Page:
What about the emulsifiers and stabilisers in milk replacements, which some scientists think could destabilise the bacteria in the gut? “The evidence isn’t strong yet,” says Mellor. Lots of foods naturally emulsify, like egg yolk and mustard, so they’re not intrinsically bad. “But there are some synthetic ones which – possibly because they are synthetic – may interfere with the gut microbiome, which then has a theoretical impact on health. People get a bit worried about stabilisers such as carrageenan [from seaweed] and xanthan gum [from fermented sugar]. When you extract these compounds and put them into a food product, do they behave differently than when they are in the natural food? We don’t know. It’s all theoretical.”
Surely it’s good to avoid the saturated fat in dairy? “The main source of saturated fats in the British diet is baked goods – pies, biscuits and cakes – and these processed foods, which are high in fat, refined carbohydrate and salt, may be more of a problem than dairy. Some saturated fats uniquely in dairy may actually reduce risk of heart disease: fermented dairy such as unsweetened yoghurt and some cheeses probably reduce risk, milk is neutral and butter perhaps slightly increases it.”
If plant-based dairy substitutes aren’t great, nutritionally, what about other kinds of milk? Goats and sheep lactate for a shorter time than cows, meaning more offspring are needed to generate milk – raising even more ethical and sustainability issues than cow’s milk already does. For some people, goat and sheep milks seem to be easier on the gut. “It’s a controversial area, but sheep and goat milk have less-to-no A1 beta casein which have been claimed to make them easier to digest. (This is different to lactose – all contain lactose.) But evidence from studies is not supportive.”
“It’s vital people ensure they are getting adequate sources of important micronutrients,” says Professor Barbara Ryan, gastroenterologist, clinical professor of gastroenterology at Trinity College Dublin and one of the Gut Experts. She recommends taking vitamin D to protect bone health, regardless of dairy consumption. “We have diagnosed young women in their 30s and 40s with osteoporosis as a result of cutting out dairy in their 20s and not ensuring that they were getting adequate calcium from other sources. A couple of pregnancies, followed by breastfeeding, increased their requirement for calcium, and this simply was not met by their diet.”
Is red wine the acceptable face of alcohol?
“There is no good evidence that red wine is good for you,” says Professor Sir Ian Gilmore, liver specialist and chair of the Alcohol Health Alliance UK. The original claim that it might be is partly based on resveratrol, a polyphenol in wine which may be associated with good health outcomes, particularly cardiovascular – but in quantities far higher than those found in a couple of glasses of rioja. “A therapeutic amount of resveratrol would only be found in pints of red wine,” says Gilmore.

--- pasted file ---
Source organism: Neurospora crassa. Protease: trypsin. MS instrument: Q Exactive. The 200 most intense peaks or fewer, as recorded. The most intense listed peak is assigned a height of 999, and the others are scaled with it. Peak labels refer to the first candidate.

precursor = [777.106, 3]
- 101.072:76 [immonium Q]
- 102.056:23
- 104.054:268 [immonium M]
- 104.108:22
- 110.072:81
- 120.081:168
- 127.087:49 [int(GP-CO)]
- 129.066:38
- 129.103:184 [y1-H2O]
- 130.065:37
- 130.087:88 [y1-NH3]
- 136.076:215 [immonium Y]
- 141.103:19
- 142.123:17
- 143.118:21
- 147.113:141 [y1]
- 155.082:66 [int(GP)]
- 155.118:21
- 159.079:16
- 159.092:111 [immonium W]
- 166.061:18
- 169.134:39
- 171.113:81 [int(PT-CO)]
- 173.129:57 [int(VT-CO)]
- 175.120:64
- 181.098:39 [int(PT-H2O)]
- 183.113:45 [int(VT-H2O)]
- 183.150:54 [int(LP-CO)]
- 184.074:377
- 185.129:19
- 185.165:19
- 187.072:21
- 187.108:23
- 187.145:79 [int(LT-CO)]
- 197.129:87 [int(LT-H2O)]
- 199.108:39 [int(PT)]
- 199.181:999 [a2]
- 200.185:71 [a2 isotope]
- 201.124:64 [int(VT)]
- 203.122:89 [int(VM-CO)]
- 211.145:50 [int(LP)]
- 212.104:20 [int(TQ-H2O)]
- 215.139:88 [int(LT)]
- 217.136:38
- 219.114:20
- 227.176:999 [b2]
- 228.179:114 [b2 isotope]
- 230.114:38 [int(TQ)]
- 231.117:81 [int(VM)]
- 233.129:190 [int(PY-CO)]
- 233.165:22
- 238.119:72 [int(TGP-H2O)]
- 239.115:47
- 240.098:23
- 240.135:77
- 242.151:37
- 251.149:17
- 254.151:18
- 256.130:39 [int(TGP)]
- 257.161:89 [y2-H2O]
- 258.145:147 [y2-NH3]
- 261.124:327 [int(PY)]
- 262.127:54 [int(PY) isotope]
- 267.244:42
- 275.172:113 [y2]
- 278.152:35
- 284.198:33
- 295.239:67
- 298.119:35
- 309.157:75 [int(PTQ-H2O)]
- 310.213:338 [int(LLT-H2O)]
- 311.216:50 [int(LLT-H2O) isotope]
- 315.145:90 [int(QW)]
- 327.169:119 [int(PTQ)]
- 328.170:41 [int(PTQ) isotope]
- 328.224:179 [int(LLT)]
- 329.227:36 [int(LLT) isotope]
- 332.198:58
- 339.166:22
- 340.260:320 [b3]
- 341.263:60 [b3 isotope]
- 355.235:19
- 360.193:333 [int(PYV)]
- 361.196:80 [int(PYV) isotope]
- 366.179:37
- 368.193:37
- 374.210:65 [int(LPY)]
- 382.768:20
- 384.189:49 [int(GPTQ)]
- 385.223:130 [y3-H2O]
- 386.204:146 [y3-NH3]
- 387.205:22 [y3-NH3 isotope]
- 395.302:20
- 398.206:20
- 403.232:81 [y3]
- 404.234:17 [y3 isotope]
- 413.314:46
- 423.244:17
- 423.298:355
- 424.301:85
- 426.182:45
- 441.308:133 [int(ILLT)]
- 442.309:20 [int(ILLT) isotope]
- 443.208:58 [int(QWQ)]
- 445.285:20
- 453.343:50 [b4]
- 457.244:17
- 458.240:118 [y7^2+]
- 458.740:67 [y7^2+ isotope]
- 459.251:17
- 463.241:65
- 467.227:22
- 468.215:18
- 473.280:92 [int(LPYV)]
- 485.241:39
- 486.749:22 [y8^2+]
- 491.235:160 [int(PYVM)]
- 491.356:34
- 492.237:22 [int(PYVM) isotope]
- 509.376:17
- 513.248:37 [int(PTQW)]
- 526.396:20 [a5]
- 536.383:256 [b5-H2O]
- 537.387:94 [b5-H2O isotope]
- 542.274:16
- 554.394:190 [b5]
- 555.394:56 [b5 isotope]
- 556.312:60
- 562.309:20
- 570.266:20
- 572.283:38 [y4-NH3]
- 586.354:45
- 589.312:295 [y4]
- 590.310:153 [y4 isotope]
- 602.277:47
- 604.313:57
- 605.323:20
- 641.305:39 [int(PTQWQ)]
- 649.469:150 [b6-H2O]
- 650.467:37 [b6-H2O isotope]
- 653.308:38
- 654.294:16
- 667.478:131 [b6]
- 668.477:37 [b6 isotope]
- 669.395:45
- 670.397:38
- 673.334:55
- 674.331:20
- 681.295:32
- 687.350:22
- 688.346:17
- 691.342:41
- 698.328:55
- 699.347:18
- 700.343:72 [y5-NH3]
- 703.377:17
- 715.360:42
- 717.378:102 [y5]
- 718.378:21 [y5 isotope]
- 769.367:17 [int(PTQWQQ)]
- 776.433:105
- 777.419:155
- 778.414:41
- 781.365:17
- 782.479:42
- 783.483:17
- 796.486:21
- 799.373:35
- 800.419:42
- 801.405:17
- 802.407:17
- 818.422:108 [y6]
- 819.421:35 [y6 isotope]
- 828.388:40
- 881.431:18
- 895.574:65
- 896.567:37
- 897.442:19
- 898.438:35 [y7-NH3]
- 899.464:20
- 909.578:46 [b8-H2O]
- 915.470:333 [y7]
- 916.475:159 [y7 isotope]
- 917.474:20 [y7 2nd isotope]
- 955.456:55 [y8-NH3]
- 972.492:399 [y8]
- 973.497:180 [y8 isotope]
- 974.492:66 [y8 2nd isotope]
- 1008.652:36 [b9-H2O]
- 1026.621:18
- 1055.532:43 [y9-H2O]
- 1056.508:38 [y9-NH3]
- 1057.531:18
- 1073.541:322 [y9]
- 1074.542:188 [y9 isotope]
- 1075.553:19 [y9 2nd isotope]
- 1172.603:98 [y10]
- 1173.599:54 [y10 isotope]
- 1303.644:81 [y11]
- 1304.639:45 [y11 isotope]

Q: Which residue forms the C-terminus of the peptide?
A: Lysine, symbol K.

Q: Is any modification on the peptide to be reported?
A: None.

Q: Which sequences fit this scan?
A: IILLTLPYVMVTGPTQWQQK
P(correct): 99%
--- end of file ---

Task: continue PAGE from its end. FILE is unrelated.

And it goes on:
“Often this comes from mouse studies,” says Dr Sadie Boniface, head of research at the Institute for Alcohol Studies. “They give mice a really high dose of polyphenols which could be the equivalent of 100 bottles of wine in one go. Polyphenols are not unique to red wine: they are found in blueberries and other dark fruits, so it doesn’t make sense to say you need to drink red wine to get the health benefits. We know that alcohol causes about 200 medical conditions: you can’t drink to get the benefits without also increasing your risk of other types of diseases.” The World Heart Federation published a research summary and policy brief in January which showed that alcohol is definitely not good for cardiovascular health.
Another reason for this myth’s persistence relates to how non-drinkers and moderate drinkers are compared in some research (sometimes quietly funded by the alcohol industry). “There’s this idea that moderate drinking is good for you and that you live longer than if you don’t drink at all,” says Boniface. “But the best research looks in detail at other aspects of people’s lives and has found that it’s not the moderate amount of red wine that is good for you, it’s other health behaviours. So you might have a good diet and life circumstances – you’re not living in poverty, breathing in lots of pollution – and those behaviours and lifestyles cluster in people who are moderate drinkers: they’re people who are living healthier lives. That’s why they live longer. Not because there’s a sweet spot in terms of how much alcohol you should drink.”
And how do they compare with abstainers? “About one in five adults don’t drink, and there’s lots of research to show that they are on average in worse health than people who are moderate drinkers. Maybe they have another health condition or they are on a medication that would interact with alcohol, but those people have typically worse health outcomes on average. So moderate drinkers then artificially look healthier.”